However, none of this matters if the passenger has exceedingly valuable items in their lost luggage. That is why we recommend declaring a higher value for the bags and items when checking them in at the airport. In this case, the airlines typically provide a higher coverage amount for a fee. This is especially critical when HNW individuals and families travel to far-off Australian areas with valuable clothes and equipment, such as medical stores. 

Travelling with expensive items like jewellery, cameras, or laptops warrants declaring the valuables in the hope that the airline will take the job of preserving the bags seriously. 

Nevertheless, what if the airline finds the lost luggage but cannot locate the affected passengers? In this case, after a maximum of 90 days, the airline will auction it off to the highest bidder or donate the contents to charity. So, the answer to whether they will sell the luggage if they are unable to find the owner is probably yes. Therefore, we recommend remaining reachable after reporting the baggage as missing. 

Lost Luggage That Isn’t Lost

We have not discussed what happens when other passengers “lose” their luggage at the airport intentionally. Although this is not a common occurrence due to increased levels of security in most jurisdictions, it can still happen.  

In virtually all airports, unattended luggage calls for a reaction from airport personnel, security staff, and police. The same applies to deliberately abandoned luggage that bad actors may place in strategic places throughout airports. In fact, some people can leave their bags unsupervised in terminal 2 sites, including restaurants, comfort areas, and the departures hall.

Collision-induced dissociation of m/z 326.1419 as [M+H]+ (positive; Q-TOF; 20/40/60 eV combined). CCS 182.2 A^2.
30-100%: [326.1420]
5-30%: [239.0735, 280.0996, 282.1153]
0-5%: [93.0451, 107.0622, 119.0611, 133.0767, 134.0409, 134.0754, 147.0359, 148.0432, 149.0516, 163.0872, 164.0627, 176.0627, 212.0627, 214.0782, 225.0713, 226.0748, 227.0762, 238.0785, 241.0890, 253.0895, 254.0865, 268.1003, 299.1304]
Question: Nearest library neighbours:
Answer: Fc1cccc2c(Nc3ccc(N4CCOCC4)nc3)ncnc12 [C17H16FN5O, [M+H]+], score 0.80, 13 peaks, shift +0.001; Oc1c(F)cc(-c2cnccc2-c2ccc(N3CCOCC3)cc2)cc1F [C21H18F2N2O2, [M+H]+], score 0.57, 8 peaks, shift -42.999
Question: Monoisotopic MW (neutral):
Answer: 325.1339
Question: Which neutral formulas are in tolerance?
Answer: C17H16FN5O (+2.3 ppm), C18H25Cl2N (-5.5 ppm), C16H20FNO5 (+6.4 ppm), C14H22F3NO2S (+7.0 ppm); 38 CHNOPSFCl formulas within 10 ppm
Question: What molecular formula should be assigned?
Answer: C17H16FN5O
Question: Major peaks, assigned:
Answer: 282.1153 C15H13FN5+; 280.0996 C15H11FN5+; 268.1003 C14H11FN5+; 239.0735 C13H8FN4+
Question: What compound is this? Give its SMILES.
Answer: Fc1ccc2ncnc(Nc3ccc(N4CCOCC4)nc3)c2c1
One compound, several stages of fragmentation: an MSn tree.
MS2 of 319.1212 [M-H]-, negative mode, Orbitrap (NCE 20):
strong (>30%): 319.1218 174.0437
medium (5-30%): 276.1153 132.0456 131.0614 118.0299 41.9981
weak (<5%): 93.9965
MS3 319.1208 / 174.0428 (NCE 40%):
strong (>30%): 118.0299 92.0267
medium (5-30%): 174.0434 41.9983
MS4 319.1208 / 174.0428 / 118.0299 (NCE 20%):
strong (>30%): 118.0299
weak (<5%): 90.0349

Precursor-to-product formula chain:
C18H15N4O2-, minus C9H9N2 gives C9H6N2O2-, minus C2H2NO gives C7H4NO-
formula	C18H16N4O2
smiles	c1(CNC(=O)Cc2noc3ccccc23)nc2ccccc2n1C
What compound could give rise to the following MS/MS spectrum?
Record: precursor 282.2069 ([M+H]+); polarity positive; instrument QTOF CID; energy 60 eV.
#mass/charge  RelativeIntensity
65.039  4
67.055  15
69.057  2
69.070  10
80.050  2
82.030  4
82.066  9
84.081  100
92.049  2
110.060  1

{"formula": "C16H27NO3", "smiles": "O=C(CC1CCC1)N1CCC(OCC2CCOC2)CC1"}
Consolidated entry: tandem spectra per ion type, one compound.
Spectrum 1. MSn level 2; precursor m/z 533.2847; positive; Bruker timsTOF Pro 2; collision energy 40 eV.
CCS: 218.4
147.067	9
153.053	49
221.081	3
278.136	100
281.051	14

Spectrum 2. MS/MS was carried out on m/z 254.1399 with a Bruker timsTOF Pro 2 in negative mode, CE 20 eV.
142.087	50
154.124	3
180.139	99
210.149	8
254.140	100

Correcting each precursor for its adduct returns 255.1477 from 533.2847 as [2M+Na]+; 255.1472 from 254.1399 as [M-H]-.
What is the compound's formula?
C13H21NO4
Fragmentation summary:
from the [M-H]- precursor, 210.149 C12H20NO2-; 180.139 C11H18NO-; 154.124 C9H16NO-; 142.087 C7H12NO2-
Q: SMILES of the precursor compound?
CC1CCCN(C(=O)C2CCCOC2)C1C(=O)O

So, what should one do if confronted with such a scenario? 

When business executives hire an executive protection team to escort them through the airport, the protective agents usually spend their time: 

  • Observing people who hold backpacks or luggage that seems to be overly heavy, 
  • Monitoring people who have bags in unusual places, and 
  • Watching out for abandoned luggage. 

Thus, it is up to the executive protection team to scrutinise the environment and scan for threats. Accordingly, the principal should not be the one to worry about their security, although they ought to have a certain level of situational awareness throughout. 

In Conclusion

This article helped explore how to respond in situations when baggage goes missing at airports. But also how to handle high-value items and bags. For most HNW families and business executives, it may not be paramount to get compensation for their lost luggage. However, it can certainly provide a sense of satisfaction due to the airline’s mishandling. 

In addition, some airline companies are more efficient in responding to their customers’ concerns than others. So, it would be unwise to expect all airlines to approach the issue of lost luggage with the same level of dedication. By this, we mean not only Australia but the wider Asia-Pacific region. So, we suggest contacting the relevant airport staff every day or so to receive updates or get a tracking number. 

Most importantly, as many as 130 countries have ratified the Montreal Convention prescribing rules for when luggage is lost. Moreover, most jurisdictions belong to sophisticated airline systems in the developed world. Therefore, there is not that much to worry about when luggage goes missing. In most cases, it will get found. However, it is always beneficial to keep in mind the advice we mention above to be ready for emergencies. 

Companies like Panoptic Solutions support individuals and organisations in enhancing productivity and peace of mind by offering unmatched executive protection services.